African Mergers and Acquisitions � Economic Colonialism?
with Nickey Mannya
The recent activities in the financial markets have sparked some conversations between the GEEK in me and myself. It has been reported that �While markets all over the world specifically in the United States, Europe and Asia were receiving their worst battering in years, Africa's economy, which has been relatively unharmed by the global financial crises, came in for some rare praise. Over the past five years sub-Saharan Africa experienced strong growth. At the same time, the World Economic Forum was debunking the notion that Africa was an instantly riskier investment than Europe or the United States. In its rating last week of banks by security of investment, South Africa, the African country worst-affected by the credit crisis so far, beat out Switzerland, Germany, Britain and the US for 15th place".
These came as good news since I always wished some sort of economic recognition could be afforded our mother continent. With a bias to ICT, I have always believed that given a chance, Africa could offer a lot to the world as it has been proven recently.
With that backdrop, some news caught my attention: �Vodafone is set to take control of Vodacom with a R22,5bn offer for a further 15 percent of SA�s biggest mobile phone operator. The bid, which has the approval of Telkom and the SA government, marks a big step forward in Vodafone�s strategy of seeking to boost growth through expansion in emerging markets.� said a statement from Vodafone.
This comes a few months after an approval from the Ghanaian Parliament on 14 August 2008 that Vodafone has completed the acquisition of a 70 percent stake in Ghana Telecommunications Company Limited (�Ghana Telecom�) for a total consideration of US$900 million (�483 million) on a debt-free, cash-free basis.
I have always thought that Africa could create opportunities for its people and offer the world fantastic investment opportunities. Once thing I never factored in my infant thoughts was, �mergers and acquisitions�. Now that Vodafone seems to be gulping all the African gems, I must say, this is a bit worrying. To me it feels like colonialism is back again. This time, it comes economically. We build the businesses with huge growth potential and investment returns, the west dangles some money in front and we sell. I wonder if the selling factored in future employment, gains, profit sharing and not exploitation and profiteering to Africa�s children. Otherwise, this could be futile.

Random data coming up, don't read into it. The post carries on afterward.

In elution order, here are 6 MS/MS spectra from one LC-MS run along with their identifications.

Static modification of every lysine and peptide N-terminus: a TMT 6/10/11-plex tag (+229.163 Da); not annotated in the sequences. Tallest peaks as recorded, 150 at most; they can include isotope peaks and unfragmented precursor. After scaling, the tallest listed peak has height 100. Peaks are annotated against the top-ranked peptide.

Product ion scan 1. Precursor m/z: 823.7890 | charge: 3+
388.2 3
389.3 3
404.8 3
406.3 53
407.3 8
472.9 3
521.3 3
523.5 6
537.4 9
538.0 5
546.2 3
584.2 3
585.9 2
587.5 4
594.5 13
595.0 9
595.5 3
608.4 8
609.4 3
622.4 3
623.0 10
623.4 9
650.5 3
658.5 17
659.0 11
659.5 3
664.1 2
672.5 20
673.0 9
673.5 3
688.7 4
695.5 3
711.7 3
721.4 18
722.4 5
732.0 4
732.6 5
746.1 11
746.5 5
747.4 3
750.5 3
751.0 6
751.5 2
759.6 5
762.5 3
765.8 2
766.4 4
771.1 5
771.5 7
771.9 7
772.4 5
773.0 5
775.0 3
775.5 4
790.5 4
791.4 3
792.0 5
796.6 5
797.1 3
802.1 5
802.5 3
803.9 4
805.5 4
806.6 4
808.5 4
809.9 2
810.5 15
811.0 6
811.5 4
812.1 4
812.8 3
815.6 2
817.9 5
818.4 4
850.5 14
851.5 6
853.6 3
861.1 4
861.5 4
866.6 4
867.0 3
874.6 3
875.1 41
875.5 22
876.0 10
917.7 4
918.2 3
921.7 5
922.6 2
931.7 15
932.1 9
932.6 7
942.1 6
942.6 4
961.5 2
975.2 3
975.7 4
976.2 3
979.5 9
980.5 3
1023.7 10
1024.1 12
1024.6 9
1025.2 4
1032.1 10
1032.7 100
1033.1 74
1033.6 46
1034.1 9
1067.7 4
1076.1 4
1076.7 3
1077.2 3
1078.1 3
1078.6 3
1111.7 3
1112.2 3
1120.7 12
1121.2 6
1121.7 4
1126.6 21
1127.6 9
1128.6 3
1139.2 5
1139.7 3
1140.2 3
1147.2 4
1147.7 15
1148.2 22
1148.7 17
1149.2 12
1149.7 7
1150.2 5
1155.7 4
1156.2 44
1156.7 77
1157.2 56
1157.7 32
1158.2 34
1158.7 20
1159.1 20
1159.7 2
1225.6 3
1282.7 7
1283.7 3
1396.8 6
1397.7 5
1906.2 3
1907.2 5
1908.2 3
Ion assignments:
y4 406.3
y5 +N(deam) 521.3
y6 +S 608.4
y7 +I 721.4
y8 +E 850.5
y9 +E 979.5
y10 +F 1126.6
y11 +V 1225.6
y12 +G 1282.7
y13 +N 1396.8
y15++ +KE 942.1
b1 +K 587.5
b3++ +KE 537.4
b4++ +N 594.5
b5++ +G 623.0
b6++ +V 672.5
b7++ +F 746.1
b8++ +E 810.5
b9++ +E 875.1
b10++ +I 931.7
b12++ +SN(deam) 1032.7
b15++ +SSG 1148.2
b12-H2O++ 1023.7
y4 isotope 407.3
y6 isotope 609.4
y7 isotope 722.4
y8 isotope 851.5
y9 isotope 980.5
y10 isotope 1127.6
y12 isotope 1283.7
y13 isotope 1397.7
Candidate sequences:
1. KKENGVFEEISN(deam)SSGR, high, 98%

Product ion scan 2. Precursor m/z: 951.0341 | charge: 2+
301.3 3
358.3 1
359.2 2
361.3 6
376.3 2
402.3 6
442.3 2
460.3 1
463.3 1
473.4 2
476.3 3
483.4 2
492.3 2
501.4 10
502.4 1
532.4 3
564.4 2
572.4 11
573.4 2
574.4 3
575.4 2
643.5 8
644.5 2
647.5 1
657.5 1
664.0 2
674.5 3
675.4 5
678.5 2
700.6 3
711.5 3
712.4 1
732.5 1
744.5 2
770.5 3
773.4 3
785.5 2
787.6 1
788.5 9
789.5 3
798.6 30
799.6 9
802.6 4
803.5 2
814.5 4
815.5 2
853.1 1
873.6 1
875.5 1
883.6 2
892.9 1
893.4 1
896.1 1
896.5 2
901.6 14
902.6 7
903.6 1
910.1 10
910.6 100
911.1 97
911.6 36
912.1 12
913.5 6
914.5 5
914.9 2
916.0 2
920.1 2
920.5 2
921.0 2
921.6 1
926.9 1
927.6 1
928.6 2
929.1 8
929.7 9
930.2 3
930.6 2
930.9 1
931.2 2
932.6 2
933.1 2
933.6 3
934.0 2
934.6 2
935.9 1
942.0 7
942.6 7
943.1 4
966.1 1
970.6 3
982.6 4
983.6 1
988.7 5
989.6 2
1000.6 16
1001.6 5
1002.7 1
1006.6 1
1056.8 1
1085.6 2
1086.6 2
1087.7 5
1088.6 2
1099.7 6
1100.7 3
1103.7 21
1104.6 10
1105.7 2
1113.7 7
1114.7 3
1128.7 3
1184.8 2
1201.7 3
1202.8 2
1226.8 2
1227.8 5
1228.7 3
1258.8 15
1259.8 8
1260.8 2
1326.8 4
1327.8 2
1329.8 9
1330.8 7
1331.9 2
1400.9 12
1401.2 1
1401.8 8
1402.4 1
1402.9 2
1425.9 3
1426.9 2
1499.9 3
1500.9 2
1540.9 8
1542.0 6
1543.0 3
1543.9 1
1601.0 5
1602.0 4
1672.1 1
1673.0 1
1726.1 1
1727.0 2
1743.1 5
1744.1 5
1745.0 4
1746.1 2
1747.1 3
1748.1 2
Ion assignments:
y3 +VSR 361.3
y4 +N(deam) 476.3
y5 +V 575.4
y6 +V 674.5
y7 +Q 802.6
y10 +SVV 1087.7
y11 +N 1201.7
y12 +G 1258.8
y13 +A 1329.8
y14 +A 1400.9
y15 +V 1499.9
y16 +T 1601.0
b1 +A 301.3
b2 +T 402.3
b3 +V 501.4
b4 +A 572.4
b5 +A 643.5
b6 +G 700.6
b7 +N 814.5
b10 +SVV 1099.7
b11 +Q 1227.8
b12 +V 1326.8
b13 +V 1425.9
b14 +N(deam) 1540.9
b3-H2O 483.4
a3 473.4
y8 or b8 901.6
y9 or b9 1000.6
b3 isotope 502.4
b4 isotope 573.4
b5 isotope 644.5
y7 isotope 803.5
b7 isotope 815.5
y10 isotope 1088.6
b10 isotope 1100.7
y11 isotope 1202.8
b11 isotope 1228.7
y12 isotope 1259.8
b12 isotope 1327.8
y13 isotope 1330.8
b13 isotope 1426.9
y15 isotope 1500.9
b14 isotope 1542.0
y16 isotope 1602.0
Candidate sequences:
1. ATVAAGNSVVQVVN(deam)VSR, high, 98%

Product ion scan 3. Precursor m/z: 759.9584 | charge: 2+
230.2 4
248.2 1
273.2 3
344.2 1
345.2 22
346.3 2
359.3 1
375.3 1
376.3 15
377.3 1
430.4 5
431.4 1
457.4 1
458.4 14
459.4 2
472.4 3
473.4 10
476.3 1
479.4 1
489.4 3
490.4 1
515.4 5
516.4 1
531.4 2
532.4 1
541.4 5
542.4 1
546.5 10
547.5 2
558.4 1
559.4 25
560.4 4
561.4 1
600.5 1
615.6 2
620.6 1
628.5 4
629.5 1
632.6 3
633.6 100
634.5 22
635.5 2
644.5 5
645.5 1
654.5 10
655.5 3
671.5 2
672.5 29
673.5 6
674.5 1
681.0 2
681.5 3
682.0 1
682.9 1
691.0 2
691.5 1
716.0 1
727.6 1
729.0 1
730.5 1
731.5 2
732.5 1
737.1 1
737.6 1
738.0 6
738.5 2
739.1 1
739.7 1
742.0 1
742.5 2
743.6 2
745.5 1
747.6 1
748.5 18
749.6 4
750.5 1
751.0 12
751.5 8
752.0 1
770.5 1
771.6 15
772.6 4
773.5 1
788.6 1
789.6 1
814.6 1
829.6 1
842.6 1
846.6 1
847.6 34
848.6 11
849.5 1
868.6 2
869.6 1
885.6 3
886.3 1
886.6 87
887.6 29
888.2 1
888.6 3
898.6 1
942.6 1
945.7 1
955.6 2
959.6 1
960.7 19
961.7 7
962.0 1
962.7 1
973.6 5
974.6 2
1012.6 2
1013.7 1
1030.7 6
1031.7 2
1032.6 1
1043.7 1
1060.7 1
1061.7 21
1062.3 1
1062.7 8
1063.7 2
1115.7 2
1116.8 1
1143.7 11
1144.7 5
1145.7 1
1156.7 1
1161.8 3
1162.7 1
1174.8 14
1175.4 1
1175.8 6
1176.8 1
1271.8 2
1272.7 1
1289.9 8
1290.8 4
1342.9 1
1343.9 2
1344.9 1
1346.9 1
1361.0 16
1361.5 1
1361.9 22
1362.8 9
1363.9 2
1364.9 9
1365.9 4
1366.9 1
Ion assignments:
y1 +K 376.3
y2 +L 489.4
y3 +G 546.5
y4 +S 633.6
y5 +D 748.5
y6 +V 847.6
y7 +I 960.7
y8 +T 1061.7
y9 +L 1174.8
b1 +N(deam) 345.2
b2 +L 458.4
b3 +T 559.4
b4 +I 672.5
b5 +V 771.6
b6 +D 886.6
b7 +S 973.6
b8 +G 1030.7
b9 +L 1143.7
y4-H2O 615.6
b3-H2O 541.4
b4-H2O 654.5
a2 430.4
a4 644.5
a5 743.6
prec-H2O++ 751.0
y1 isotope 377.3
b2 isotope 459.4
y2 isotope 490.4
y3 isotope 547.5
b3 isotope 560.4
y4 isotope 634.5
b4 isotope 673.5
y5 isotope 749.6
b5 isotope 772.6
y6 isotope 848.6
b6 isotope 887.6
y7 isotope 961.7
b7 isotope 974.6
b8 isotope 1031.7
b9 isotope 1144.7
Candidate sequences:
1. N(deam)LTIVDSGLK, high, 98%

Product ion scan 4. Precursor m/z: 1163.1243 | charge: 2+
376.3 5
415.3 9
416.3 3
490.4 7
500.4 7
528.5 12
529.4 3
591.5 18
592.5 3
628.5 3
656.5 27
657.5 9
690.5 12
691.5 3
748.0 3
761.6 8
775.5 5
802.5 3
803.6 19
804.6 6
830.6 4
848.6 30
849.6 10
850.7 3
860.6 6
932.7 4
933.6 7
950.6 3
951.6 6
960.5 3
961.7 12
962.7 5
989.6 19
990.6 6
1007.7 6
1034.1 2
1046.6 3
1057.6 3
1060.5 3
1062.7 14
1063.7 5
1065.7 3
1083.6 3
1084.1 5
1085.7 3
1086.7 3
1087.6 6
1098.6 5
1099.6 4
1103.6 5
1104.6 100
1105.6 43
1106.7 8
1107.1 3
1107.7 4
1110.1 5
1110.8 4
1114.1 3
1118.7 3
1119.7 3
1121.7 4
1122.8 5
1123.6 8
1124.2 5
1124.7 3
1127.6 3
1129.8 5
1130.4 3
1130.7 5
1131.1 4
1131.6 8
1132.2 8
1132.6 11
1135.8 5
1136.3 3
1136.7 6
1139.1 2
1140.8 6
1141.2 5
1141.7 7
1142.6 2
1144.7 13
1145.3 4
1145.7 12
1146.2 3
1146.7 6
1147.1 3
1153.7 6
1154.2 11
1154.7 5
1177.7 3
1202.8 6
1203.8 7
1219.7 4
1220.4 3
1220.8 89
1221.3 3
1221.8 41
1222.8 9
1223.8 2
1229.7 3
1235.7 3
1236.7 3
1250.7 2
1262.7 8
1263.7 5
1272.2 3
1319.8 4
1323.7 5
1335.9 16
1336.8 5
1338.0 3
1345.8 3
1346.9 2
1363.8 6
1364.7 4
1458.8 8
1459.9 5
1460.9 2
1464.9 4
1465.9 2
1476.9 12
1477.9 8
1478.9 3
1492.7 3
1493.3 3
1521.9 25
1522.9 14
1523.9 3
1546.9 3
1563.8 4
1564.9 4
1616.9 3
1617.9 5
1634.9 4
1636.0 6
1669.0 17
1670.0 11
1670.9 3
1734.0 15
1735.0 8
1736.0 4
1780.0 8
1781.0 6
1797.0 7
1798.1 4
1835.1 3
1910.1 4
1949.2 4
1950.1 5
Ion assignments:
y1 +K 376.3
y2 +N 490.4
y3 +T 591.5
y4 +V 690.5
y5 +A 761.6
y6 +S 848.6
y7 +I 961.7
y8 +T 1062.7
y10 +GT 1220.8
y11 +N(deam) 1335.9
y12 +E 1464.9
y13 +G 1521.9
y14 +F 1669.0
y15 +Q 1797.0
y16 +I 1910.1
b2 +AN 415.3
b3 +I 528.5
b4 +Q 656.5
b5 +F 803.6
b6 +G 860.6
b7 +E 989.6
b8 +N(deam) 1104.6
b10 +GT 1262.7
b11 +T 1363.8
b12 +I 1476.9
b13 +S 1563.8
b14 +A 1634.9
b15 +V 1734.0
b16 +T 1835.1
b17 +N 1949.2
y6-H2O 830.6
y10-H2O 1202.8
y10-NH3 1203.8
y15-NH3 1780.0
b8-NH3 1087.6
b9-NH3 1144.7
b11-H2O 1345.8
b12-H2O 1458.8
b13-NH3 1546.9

Why the grudge about African born multinational, profitable organisations? The MTN Group announced a sound performance, with 74,1 million subscribers across its 21 operations as at 30 June 2008. This is a 53% increase in subscribers compared to the same period last year (June 2007:48, 3 million). This is against the background of increased investment in infrastructure and distribution to cater for ever increasing demand.
In the six months from 31 December 2007, the West and Central Africa (WECA) region increased its subscribers by 16%, to 32,5 million subscribers. The South and East Africa (SEA) region increased its subscribers by 9% to 21,0 million subscribers, followed by the Middle East and North Africa (MENA) region which recorded 47% increase to 20,6 million subscribers. The growth in the MENA region was mainly driven by MTN Irancell, which recorded a sterling increase of 93% to 11,6 million subscribers from 31 December 2007.
Lately, the Economic Times of India revealed JSE-listed MTN may be considering entering the Indian market under its own steam, after talks with the two Indian giants failed earlier this year. The company has been following an acquisitive strategy for some time, evident in its recent purchase of Cote d'Ivoire's second fixed-line operator Arobase Telecom, and Afnet, an Internet service provider.
However, Econometrix senior economist Tony Twine says MTN could do no wrong if it goes it alone in the Indian market. �Economic downturn or no downturn, anyone who plays in the Indian ICT market will have to do extremely badly to fail.� MTN last reported R27 billion cash on hand, of which it has dedicated R7 billion to developing its South African infrastructure. The company has said the local investment could save it between R1.2 billion and R1.5 billion � an amount that could go far in an Indian investment.
To Vodafone, the benefits of control for Vodacom are clear. It increases by almost one-third the rate at which several of the world�s fastest-growing mobile markets add to Vodafone�s subscriber base and revenues. And it enables Vodafone to keep pace with its rival, Orange/France Telecom, in the expansion of interests in the mobile markets of Africa, where Orange/FT�s emerging markets play is concentrated. This also positions it against the emerging markets specialist MTN, if it too is not taken over.
But the deal could also lead to increased competition for Vodafone in South Africa. Telkom SA�s current shareholder agreement limits its freedom to offer mobile services. That could change under the new shareholding dispensations, enabling Telkom to target, in particular, the rapidly expanding market for mobile data services, especially now with some money from Vodafone.
This shows that Africa is still an integral part of the global economics. My wish is for African organisations like the MTN Group, to sometimes become the hunter rather than the hunted.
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